After you have customized the imported VM to where it matches your business needs for the desktops and remote applications that you want provisioned to your end users, that VM is now your golden image. Before the system can use that image for assignments that you can entitle to your end users, you must use the Horizon Universal Console Publish workflow to seal the image. Publishing that golden image seals it, which makes it an assignable image.

This page applies to single-pod images located in Horizon Cloud on Microsoft Azure pods.

If you see Images - Multi-Pod displayed in the console, the features of the Horizon Image Management Service and multi-pod image management are available to you. For multi-pod images, different steps are used to publish those multi-pod images to the participating pods. In that case, you would follow the steps for publishing multi-pod images found in the Managing Horizon Images from the Cloud guide.

Important: If your pod in Microsoft Azure is configured to use a proxy, you are responsible for providing a way for the farm VMs or VDI desktop VMs that are created using this image to be configured with the proxy.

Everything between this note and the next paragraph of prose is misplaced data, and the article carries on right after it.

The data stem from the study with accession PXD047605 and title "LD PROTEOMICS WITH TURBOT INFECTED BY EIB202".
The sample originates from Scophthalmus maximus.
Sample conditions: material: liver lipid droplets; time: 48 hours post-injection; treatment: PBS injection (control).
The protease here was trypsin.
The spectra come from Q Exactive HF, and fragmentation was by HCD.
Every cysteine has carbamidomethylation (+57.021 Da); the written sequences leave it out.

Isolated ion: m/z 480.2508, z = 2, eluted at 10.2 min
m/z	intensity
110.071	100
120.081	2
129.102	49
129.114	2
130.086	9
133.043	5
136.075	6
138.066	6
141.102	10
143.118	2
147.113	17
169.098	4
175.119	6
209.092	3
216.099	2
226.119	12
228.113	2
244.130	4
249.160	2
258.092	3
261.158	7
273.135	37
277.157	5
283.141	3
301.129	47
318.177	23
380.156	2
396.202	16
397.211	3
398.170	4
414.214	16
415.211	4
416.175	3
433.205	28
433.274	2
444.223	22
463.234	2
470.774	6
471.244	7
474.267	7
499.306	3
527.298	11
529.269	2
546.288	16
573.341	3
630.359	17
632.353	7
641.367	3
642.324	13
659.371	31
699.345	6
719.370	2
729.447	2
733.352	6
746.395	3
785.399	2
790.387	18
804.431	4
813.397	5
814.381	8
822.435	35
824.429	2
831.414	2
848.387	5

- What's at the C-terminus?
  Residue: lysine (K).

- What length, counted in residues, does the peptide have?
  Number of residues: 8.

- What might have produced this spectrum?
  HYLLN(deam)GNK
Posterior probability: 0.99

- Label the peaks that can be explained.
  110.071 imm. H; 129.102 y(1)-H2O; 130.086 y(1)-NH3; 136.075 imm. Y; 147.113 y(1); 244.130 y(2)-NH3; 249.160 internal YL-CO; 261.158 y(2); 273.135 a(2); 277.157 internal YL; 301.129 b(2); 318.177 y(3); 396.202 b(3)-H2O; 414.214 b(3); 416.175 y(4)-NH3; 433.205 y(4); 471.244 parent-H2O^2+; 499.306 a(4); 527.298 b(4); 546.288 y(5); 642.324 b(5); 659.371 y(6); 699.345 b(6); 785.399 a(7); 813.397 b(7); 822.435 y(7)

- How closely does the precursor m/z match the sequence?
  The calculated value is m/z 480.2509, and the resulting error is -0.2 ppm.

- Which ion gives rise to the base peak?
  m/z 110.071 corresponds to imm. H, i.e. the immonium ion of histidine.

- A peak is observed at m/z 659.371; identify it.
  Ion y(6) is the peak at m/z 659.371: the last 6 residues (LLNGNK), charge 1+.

Verify that a configured image is available in the pod in which you want to create the assignable image.

Important: To be supported for use in Horizon Cloud on Microsoft Azure, all imported base images must be built from Windows-based VMs that are sourced from the Azure Marketplace. Even if you try an image obtained from other origins and the console does not prevent you from using it within the console's workflows, use of such images is unsupported.

If the image is running a Windows 11 operating system, in addition to the requirement to be directly sourced from the Azure Marketplace, the image cannot have been subsequently processed for it to be validly supported in Horizon Cloud on Microsoft Azure. Importing Windows 11 VM from any other sources such as Shared Image Gallery (SIG), Azure Managed Images, Azure VM snapshot, and the like is currently unsupported.